A Night At The Palladium

London, 7th January 1973

1973 opened with a special one-off concert at the London Palladium. A massed gathering of the faithful that left the old theatre quivering on its foundations. 
The celebration was part of an eleven-day 'Fanfare For Europe' planned by the Tory government of Prime Minister Edward Heath, at a cost of $825,000. Among its flourishes was a performance by the Berlin Philharmonic at the Royal Albert Hall, a 'Poets of Europe' reading at Lincoln's Inn, and a soccer match between all-star teams from the old Common Market Six, and the three new members: Britain, Ireland and Denmark.

New Musical Express: 6th January 1973

fanfare for europe



Sunday 7th January 3p.m. & 7:30 p.m.
We wish to thank our fans for their incredible response to these two concerts. Unfortunately, as both were completely sold out within days, we're sorry that so many of you had to be disappointed but we'll see you soon.
The 'one-off' gig consisted of two performances by Slade and, support group, Geordie, one in the afternoon and another in the evening. 
"It was part of various events to celebrate Britain's entry into the Common Market."
Chas Chandler: Feel The Noize 
"The first gig I ever went to was Slade at the London Palladium. I'd never experienced something so loud or seen girls that looked so glamorous and lads so excited....there were girls wearing hot pants, girls didn't wear hot pants in school, they wore school uniform. I thought 'Wow! What's going on here?'...."
Dylan White: Slade Fan
"Course, the London Palladium was everything, Tommy Trinder and all the famous people had been there, the revolving stage and everything. But not this night?"
Dave Hill: It's Slade!
"I said 'Your gonna have to clear all this stuff out of the pit coz it's gonna be pandemonium when we come on stage.' and the guy says 'Nah, we've had them all, Frank Sinatra, Sammy Davis, Judy Garland, we've had them all here.' You've never had a Rock Show here."
Noddy Holder: It's Slade! 

They came on looking exactly the same as they did on Top Of The Pops, literally twenty yards in front of me!....I can remember it as clear as day and it just blew my head away."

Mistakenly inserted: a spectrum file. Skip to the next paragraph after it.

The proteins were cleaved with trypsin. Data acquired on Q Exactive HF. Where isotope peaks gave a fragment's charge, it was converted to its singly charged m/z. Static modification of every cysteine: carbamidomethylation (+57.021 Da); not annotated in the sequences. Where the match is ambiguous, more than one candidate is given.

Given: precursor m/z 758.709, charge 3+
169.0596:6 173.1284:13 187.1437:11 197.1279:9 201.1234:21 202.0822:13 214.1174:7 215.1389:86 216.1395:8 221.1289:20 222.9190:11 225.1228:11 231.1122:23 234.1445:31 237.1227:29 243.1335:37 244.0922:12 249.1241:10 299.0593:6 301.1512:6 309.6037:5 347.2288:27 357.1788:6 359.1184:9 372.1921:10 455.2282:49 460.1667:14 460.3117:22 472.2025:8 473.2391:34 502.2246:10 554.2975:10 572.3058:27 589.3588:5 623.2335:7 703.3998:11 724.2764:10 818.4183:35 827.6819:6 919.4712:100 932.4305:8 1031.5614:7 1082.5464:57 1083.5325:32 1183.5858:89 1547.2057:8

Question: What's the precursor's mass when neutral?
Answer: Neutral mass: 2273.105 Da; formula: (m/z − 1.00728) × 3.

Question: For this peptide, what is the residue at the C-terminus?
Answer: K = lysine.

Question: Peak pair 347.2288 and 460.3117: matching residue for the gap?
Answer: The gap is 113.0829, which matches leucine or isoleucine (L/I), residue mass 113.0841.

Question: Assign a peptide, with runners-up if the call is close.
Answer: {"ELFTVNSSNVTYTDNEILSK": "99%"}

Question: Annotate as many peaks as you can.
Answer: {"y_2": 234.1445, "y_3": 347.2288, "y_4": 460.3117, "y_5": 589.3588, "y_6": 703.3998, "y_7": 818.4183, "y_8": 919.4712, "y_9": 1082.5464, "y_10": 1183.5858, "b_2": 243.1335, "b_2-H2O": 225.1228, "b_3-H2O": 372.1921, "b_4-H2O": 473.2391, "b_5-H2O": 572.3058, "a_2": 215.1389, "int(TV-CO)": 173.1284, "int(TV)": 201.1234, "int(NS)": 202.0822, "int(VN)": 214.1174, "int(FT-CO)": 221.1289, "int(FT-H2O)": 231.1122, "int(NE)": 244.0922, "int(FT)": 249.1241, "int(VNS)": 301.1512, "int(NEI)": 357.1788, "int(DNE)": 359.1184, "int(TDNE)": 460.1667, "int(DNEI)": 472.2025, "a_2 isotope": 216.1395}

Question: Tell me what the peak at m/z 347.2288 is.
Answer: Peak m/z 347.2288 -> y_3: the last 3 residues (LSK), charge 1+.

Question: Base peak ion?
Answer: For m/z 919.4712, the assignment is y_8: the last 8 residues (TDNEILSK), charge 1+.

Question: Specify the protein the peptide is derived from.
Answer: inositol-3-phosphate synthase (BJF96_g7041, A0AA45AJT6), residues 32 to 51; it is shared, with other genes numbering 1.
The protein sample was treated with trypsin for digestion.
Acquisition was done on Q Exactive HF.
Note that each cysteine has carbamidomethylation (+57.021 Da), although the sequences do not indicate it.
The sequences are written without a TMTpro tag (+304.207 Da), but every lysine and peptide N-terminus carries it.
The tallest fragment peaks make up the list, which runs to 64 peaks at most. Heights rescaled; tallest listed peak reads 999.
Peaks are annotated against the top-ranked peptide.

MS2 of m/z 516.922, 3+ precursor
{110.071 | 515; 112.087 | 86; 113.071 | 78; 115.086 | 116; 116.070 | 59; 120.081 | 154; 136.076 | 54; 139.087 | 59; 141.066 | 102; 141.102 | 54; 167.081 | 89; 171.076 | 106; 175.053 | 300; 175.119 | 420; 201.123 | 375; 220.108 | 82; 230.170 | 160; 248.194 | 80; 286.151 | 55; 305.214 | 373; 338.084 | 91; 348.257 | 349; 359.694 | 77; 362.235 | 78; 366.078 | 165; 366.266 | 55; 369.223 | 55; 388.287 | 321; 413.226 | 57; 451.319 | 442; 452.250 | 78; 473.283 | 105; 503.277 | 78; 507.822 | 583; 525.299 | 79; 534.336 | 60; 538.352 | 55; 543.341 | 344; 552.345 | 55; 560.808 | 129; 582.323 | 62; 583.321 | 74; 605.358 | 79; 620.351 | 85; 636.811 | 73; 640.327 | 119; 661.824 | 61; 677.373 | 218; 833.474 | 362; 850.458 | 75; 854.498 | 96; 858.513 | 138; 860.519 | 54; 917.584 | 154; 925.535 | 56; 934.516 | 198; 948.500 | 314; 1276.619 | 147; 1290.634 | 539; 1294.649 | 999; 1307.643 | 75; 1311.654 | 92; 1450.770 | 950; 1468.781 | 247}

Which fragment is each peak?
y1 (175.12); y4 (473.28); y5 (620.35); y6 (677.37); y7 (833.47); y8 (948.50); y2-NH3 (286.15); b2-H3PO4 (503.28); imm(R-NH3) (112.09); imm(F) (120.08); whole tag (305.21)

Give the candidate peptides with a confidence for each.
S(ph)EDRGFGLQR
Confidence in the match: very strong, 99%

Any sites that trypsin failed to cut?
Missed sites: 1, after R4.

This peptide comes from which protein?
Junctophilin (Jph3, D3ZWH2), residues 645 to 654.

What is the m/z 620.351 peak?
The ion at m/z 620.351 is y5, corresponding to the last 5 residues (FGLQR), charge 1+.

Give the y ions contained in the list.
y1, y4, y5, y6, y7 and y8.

Dylan White: Slade Fan
"They had to call the fire brigade in.... the balcony was shaking...."
Don Powell: It's Slade!
"The balcony was going up and down...."
Jim Lea: It's Slade!
"When Slade were playing the balcony was moving up and down like a see-saw....the kids were all stamping their feet in time and it had the same effect as soldiers marching over a bridge."
Chas Chandler: Feel The Noize
"The kids came over into the orchestra pit... drums were going up in the air, sheet music was flying around, it was total chaos."
Noddy Holder: It's Slade!
"They wouldn't let me Dad in coz he was getting on a bit and they said: You can't come in here, they're going mad."
Dave Hill: It's Slade!

Sounds: January 13th 1973
SLADE'S AUDIENCES come reach to rock, and boy they sure do that. In the unusual surroundings of the London Palladium last Sunday the band's camp follower's packed the Palladium twice in a day for the band's special Fanfare For Europe concerts backed by Newcastle's Geordie.
The atmosphere, like the audience, is always something special when Slade are in town. Dressed in silver toppers, knitted hats, football scarf’s and waving banners, they age from pre-teens to middle fifties in fact. a football crowd without, thankfully, the knuckle.
Four piece Geordie, we were told had been specially requested by Slade to appear on the bill and no wonder, they gave the audience a good time and aimed for that special spot right between the eyes, They stomped about and joked and generally warmed up the Palladium’s customers for the big ‘un.
It only needed the slow lifting of  the fire curtain and slight rustle of bodies behind the stage curtains and the whole audience roared into expectant chanting "Slade", "Slade", “Slade".
In a flash and on they rushed, Noddy Holder looking more and more like one of the Diddy men than ever, All dressed as sparklingly immaculate as ever, they churned into some blistering stuff: ""Hear Me Calling", "Gudbye T’ Jane". "I Won't Let It 'Appen Again", Joplin’s "Move Over" with Jimmy Lea’s thick bass and drummer Don Powell taking the wheel.
Then came the "slow sexy one. "Darlin' Be Home Soon" This heralded a more extended chat with the audience from Nod who went through the now familiar football routine and got the frantic fans singing "You'll Never Walk Alone", a thick wall of weaving bodies with raised arms in salute of their heroes, very accessible heroes at that too.